Mr KEOGH: And so—

CHAIR: Mr Keogh, I've given you well more than your five minutes, frankly. I did say it was your final question. It's now Mr Falinski's turn.

Mr FALINSKI: Just continuing on with that line of questioning, that would be an argument against dividend imputation, full stop, wouldn't it?

Mr Richardson : Yes. I'm not in favour of it.

Mr FALINSKI: You just mentioned then, following a question from Mr Keogh, that it would be very easy for most people to restructure their asset allocation to avoid paying this tax. Is that what you believe?

Mr Richardson : Yes.

Mr FALINSKI: With regard to the proposal that this amendment will raise $11 billion over the first four years and $55 billion over 10 years, are you suggesting therefore that if most people take action it won't raise any money?

Mr Richardson : I wouldn't go that far at all, but—

Mr FALINSKI: Do you believe that there are people out there who like paying tax and do it voluntarily? You're saying to us that it's very easy to restructure your asset allocation to avoid paying this tax. If it is easy to do, what person wouldn't restructure their affairs to avoid paying the tax?

Mr Richardson : That's right.

Mr FALINSKI: If I follow that thought through, that means that this tax may never raise any money at all?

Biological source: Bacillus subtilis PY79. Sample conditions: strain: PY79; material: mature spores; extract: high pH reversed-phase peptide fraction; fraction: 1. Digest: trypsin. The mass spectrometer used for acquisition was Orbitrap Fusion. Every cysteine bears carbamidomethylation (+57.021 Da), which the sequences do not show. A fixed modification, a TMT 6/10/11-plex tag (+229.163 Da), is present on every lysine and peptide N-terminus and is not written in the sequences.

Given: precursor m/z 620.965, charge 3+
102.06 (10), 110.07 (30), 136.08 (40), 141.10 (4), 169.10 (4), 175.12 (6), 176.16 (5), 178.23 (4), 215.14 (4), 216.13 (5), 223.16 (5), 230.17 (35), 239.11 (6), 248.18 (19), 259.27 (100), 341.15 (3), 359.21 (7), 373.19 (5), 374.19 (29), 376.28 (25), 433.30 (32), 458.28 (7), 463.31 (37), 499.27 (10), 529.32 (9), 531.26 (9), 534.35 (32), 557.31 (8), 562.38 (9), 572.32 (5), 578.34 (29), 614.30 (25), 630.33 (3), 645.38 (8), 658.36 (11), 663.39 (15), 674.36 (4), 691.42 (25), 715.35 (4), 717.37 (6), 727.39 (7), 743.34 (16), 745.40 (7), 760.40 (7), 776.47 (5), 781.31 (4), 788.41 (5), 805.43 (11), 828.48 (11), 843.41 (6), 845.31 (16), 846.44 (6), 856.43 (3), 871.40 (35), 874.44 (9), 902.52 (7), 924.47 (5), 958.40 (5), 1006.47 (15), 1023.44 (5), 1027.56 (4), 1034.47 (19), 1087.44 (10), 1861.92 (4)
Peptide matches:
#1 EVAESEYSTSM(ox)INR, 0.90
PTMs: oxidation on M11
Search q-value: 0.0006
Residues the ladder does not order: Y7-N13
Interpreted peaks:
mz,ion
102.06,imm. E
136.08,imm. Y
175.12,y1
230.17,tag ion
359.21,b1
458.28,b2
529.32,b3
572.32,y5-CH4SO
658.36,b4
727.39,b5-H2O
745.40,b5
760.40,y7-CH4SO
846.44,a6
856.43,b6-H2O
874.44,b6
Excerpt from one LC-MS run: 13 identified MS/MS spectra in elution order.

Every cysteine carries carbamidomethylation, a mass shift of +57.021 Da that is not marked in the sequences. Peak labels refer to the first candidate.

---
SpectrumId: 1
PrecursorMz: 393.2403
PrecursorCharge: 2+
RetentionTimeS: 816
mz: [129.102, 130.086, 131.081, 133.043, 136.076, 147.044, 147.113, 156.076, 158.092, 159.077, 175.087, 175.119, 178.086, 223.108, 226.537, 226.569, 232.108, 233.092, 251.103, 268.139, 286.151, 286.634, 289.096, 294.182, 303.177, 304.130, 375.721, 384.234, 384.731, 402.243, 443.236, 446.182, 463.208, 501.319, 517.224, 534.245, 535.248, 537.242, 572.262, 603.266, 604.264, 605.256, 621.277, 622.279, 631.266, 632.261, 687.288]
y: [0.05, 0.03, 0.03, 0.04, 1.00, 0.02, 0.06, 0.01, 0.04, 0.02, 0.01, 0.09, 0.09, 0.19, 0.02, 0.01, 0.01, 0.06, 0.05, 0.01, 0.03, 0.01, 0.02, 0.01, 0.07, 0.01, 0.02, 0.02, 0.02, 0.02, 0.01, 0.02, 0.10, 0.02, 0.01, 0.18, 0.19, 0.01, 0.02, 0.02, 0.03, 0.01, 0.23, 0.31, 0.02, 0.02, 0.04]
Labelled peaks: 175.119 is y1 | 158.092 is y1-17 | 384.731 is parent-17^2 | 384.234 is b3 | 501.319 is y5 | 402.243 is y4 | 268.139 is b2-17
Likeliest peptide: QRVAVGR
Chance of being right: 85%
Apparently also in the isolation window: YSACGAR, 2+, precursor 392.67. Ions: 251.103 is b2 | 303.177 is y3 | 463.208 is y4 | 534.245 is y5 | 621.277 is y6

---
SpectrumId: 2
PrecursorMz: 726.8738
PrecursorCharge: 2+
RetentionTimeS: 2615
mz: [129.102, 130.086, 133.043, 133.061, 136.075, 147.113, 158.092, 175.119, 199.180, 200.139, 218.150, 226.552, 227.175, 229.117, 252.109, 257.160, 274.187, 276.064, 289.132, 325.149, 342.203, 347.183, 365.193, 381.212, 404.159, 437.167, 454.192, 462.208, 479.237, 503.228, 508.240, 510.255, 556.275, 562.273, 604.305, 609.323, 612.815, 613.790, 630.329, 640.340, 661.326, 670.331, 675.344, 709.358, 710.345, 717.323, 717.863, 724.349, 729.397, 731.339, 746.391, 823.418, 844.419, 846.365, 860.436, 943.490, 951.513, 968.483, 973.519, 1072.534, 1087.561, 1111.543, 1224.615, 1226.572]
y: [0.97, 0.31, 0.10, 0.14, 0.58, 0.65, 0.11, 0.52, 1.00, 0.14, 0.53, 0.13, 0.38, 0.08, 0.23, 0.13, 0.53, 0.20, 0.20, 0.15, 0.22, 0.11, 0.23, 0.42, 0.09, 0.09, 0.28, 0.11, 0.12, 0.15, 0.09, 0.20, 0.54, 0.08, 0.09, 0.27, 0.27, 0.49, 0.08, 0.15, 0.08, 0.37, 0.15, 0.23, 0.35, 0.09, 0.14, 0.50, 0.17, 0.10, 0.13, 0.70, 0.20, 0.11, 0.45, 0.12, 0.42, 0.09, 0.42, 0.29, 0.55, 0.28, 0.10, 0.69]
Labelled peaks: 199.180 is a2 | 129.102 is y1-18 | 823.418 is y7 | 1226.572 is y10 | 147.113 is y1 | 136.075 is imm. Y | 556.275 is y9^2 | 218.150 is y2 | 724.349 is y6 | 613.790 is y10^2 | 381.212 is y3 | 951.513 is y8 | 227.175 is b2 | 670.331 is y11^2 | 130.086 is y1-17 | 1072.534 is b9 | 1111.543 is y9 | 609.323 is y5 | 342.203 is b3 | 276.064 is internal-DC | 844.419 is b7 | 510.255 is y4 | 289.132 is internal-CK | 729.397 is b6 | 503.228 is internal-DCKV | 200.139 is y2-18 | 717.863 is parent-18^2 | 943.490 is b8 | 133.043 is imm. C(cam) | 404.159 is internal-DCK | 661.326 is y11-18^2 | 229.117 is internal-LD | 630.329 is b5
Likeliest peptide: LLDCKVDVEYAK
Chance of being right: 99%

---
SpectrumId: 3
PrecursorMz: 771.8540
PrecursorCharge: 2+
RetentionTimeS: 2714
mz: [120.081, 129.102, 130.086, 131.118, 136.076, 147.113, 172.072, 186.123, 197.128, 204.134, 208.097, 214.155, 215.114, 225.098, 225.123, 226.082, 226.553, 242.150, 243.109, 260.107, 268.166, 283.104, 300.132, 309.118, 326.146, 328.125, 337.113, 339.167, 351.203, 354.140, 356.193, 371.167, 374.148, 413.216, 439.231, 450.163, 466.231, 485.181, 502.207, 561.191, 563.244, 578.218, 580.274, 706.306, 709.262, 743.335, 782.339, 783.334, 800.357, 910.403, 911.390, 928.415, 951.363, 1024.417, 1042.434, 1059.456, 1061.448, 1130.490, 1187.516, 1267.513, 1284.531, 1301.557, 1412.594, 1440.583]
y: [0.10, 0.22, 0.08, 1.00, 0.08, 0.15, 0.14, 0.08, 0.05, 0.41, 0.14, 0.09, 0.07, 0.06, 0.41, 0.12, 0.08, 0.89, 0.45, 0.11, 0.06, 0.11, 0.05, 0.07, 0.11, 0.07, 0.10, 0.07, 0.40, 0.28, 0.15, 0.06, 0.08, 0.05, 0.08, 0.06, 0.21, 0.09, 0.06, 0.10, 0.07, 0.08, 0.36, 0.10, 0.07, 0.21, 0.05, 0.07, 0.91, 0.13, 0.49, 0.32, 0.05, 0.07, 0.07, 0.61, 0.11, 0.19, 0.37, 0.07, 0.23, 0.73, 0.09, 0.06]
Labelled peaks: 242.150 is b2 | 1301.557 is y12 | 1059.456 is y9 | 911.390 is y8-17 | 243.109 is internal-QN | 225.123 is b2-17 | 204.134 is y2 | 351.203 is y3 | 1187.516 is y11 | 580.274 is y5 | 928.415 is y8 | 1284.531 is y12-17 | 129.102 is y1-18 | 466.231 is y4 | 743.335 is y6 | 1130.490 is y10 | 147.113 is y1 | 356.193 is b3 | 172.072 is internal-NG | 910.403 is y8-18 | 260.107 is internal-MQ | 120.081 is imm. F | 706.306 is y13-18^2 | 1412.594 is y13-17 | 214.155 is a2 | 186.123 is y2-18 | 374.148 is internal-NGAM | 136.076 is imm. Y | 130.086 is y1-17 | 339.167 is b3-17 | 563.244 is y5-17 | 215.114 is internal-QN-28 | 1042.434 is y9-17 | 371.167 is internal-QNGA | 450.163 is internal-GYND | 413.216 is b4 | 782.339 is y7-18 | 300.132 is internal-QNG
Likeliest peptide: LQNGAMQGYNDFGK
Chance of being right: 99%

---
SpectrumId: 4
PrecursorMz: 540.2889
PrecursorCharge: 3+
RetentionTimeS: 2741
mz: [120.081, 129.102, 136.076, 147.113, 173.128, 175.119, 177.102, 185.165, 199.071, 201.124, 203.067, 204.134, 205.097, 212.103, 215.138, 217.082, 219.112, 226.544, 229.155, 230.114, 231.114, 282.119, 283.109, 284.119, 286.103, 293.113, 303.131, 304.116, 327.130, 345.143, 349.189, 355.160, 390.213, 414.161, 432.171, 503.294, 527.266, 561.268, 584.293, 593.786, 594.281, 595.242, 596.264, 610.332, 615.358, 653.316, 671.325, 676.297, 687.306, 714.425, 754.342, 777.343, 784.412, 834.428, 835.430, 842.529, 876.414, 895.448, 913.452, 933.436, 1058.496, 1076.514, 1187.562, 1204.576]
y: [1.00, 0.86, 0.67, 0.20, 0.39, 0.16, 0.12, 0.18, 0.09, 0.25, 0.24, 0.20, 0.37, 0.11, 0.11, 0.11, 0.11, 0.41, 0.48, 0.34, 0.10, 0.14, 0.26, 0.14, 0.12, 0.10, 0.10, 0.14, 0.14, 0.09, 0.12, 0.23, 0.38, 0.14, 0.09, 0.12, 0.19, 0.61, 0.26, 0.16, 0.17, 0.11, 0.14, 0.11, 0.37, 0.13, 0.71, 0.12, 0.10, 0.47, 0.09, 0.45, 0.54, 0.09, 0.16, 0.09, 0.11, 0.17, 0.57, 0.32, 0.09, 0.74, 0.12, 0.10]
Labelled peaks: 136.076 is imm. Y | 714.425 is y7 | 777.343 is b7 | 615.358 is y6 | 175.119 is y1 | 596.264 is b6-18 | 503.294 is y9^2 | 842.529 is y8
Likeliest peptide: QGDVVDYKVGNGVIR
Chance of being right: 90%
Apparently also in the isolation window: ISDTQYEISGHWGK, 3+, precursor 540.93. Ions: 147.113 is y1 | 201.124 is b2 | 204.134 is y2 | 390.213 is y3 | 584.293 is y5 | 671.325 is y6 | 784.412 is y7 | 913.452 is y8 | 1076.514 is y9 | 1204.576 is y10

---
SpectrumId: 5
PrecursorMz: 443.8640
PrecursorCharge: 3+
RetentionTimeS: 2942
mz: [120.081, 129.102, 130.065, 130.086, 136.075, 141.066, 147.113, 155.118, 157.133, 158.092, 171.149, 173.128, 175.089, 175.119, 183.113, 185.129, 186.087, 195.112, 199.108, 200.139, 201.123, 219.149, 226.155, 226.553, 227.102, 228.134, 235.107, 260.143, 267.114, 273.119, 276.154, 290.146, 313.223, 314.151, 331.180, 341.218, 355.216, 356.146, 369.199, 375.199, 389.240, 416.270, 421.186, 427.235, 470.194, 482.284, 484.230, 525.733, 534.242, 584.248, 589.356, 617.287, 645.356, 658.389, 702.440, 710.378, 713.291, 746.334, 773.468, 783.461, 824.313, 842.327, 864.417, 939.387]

Mr Richardson : There are two things I'd say in response to that.

Mr FALINSKI: Please.

Mr Richardson : You wouldn't expect that to work out in full. But, also, it would be irresponsible to make assumptions about that and put it in any formal costings. Just as Peter Costello, in 2000, in the budget papers, would not have used any behavioural assumptions in that estimate of the revenue foregone, neither would you want to do so in reverse.

CHAIR: Final question.

Mr FALINSKI: At the beginning of your submission you mentioned that one of your primary objections to this arrangement is the growth in the opportunity cost—how much income the budget is missing out on. Are there any other programs that you believe we should cancel because the growth in their expenditure is increasing so quickly? For example, does The Australia Institute believe that we should cancel the NDIS, whose expenditure is growing at five times the rate of this particular program?

CHAIR: That's a final question.

Mr Richardson : I'm certainly not suggesting that The Australia Institute thinks that. But I would point out that there are lots of other tax expenditures in the system that warrant scrutiny. If I could put in a plea: we go through expenditure items in great detail, line by line, in every budget, but we have almost no scrutiny over important elements of the tax system, the tax expenditures in particular. Dividend imputation, surplus franking credits—with the exception of this committee, those things get very little scrutiny.

CHAIR: Thank you very much, Mr Richardson, for your attendance here today. We're out of time. If you have been asked to provide additional material—and we have asked at least one question on notice—would you please forward it to the secretariat. You will be sent a copy of the transcript of your evidence, to which you can make corrections of grammar and fact. Thank you very much.